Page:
Rhode Island

Hunting in Rhode Island

Although most know Rhode Island (R.I.) as the “Ocean State”, they’re soon to find out that it’s a hunting state as well. Over 7% of the state’s land allows for hunting and fishing making Rhode Island a meeting place for hunters when the season comes around.

There are over 46,000 acres of public lands set aside in R.I. for hunting season. The game available in this region is waterfowl, dove, pheasant, woodcock, gross, wild turkey, and white-tailed deer. The most popular of them all is the white tailed deer. In reports from The Department of Environmental Management's Division of Fish and Wildlife, over 2500 deer were taken out of Rhode Island during the 2007-2008 hunting season.

Prudence and Patience Island hunters took down over 100 more deer then last year due to the need to reduce the herd. If the number of deer in an area becomes overpopulated, the risk of habitat damage is a certainty.

Hunting in Rhode Island
It has also been proven that an overpopulation of deer contributes to over 50% of all Lyme Disease problems in wooded areas. Block Island hunters reported only taking about 30 deer out of the area. In an effort to help control the risk of population, special permits were issued for the hunting of female deer, which is normally forbidden in the area.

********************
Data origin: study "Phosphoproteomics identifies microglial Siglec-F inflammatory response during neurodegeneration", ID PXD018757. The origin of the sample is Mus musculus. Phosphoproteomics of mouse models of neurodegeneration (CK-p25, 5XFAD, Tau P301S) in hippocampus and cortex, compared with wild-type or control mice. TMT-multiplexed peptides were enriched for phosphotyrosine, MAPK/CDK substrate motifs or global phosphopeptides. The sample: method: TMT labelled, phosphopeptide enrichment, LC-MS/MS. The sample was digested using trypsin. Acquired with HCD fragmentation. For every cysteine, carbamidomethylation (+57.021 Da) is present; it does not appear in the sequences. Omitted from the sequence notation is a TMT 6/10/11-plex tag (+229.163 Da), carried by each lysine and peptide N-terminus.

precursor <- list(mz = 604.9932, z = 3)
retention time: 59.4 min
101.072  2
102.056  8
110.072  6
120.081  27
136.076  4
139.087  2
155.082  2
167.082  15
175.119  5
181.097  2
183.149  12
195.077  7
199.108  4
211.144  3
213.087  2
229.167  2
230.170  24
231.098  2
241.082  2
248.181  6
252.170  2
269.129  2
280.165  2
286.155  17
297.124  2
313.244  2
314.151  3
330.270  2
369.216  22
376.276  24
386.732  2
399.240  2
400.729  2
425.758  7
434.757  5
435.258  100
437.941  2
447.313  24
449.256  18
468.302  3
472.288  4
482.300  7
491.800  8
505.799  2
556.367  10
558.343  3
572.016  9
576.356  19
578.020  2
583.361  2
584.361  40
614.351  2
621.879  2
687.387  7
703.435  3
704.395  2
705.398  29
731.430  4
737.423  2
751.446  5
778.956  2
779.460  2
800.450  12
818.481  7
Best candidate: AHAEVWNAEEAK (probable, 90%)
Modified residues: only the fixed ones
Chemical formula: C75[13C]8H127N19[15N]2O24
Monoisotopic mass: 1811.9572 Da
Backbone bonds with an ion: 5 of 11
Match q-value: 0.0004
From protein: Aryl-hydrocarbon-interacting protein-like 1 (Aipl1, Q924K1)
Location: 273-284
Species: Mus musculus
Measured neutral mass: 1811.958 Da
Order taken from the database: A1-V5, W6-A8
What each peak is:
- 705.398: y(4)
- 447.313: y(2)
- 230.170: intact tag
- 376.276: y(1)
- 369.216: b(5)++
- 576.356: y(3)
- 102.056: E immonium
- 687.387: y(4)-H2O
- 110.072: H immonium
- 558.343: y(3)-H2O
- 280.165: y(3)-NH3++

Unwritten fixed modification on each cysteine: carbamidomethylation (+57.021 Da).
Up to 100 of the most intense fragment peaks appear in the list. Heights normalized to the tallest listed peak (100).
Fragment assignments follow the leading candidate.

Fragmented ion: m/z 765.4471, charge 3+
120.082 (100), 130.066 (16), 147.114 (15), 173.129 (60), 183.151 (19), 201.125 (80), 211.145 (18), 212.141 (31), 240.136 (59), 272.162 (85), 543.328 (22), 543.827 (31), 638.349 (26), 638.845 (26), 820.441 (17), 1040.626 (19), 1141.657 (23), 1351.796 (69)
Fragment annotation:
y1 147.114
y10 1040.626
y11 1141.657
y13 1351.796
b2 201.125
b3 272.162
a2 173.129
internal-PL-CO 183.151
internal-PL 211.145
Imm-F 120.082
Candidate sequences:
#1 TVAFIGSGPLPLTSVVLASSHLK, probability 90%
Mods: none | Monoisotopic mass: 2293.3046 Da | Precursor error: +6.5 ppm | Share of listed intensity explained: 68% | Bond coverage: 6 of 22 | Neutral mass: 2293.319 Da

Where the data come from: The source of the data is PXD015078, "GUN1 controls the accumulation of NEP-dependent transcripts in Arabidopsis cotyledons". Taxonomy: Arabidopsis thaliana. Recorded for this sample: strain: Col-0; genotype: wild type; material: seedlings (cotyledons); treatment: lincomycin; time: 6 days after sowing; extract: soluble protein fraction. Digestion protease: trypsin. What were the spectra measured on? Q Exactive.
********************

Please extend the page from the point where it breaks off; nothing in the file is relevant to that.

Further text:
Rhode Island tries to take all measures possible in controlling its wild life population. Most automobile accidents through the fall months are caused by deer during the mating season. In efforts to reduce incidents like that from happening, special attention must be paid to the monitoring of the local deer heard to insure that the population is controlled before all of the new deer are born in the winter months. It is a widely known fact that deer have a high reproductive system and proper control must be implemented when you are dealing with residential and woodland areas that lie so closely together.

Scituate received the honor of having the largest deer taken out of Rhode Island in 2007. The 8-point deer weighed in at over 225 pounds dressed and was taken down by a muzzle hunter in the first few days of the season. The area around Coventry was the location of the largest deer taken by shotgun. The deer had a 10-point rack and weighed in at 215 pounds. The Division of Fish and Wildlife were pleased with the results this year and feel that the quota needed for proper control was met even though they didn’t have as many hunters as they had hoped for out in the woodlands.